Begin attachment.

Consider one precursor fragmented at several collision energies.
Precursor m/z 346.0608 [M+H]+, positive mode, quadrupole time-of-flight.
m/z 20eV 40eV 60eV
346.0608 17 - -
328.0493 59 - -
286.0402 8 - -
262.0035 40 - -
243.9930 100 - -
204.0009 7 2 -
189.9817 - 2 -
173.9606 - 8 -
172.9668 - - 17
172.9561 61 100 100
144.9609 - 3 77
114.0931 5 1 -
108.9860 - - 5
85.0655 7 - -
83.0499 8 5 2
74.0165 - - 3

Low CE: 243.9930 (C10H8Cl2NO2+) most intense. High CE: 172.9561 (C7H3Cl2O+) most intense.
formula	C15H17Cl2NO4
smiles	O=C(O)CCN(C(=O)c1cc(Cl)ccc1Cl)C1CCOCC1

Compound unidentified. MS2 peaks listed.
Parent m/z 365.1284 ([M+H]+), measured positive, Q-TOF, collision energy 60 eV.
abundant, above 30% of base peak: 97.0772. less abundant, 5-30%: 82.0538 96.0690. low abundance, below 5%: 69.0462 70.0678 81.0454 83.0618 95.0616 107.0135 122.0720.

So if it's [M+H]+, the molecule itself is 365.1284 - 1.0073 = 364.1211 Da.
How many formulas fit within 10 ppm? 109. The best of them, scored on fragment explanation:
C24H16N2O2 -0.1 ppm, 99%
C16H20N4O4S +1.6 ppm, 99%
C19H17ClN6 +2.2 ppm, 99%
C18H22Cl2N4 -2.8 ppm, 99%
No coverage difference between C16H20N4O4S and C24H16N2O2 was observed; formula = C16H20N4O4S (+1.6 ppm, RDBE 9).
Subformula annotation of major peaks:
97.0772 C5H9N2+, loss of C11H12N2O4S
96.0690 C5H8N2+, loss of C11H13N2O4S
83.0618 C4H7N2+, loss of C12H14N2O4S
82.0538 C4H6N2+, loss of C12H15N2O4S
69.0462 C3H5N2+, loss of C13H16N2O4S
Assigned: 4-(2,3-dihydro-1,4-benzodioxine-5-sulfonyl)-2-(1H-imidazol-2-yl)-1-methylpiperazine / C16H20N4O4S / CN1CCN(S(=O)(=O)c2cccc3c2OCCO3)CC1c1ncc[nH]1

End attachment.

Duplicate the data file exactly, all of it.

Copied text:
Consider one precursor fragmented at several collision energies.
Precursor m/z 346.0608 [M+H]+, positive mode, quadrupole time-of-flight.
m/z 20eV 40eV 60eV
346.0608 17 - -
328.0493 59 - -
286.0402 8 - -
262.0035 40 - -
243.9930 100 - -
204.0009 7 2 -
189.9817 - 2 -
173.9606 - 8 -
172.9668 - - 17
172.9561 61 100 100
144.9609 - 3 77
114.0931 5 1 -
108.9860 - - 5
85.0655 7 - -
83.0499 8 5 2
74.0165 - - 3

Low CE: 243.9930 (C10H8Cl2NO2+) most intense. High CE: 172.9561 (C7H3Cl2O+) most intense.
formula	C15H17Cl2NO4
smiles	O=C(O)CCN(C(=O)c1cc(Cl)ccc1Cl)C1CCOCC1

Compound unidentified. MS2 peaks listed.
Parent m/z 365.1284 ([M+H]+), measured positive, Q-TOF, collision energy 60 eV.
abundant, above 30% of base peak: 97.0772. less abundant, 5-30%: 82.0538 96.0690. low abundance, below 5%: 69.0462 70.0678 81.0454 83.0618 95.0616 107.0135 122.0720.

So if it's [M+H]+, the molecule itself is 365.1284 - 1.0073 = 364.1211 Da.
How many formulas fit within 10 ppm? 109. The best of them, scored on fragment explanation:
C24H16N2O2 -0.1 ppm, 99%
C16H20N4O4S +1.6 ppm, 99%
C19H17ClN6 +2.2 ppm, 99%
C18H22Cl2N4 -2.8 ppm, 99%
No coverage difference between C16H20N4O4S and C24H16N2O2 was observed; formula = C16H20N4O4S (+1.6 ppm, RDBE 9).
Subformula annotation of major peaks:
97.0772 C5H9N2+, loss of C11H12N2O4S
96.0690 C5H8N2+, loss of C11H13N2O4S
83.0618 C4H7N2+, loss of C12H14N2O4S
82.0538 C4H6N2+, loss of C12H15N2O4S
69.0462 C3H5N2+, loss of C13H16N2O4S
Assigned: 4-(2,3-dihydro-1,4-benzodioxine-5-sulfonyl)-2-(1H-imidazol-2-yl)-1-methylpiperazine / C16H20N4O4S / CN1CCN(S(=O)(=O)c2cccc3c2OCCO3)CC1c1ncc[nH]1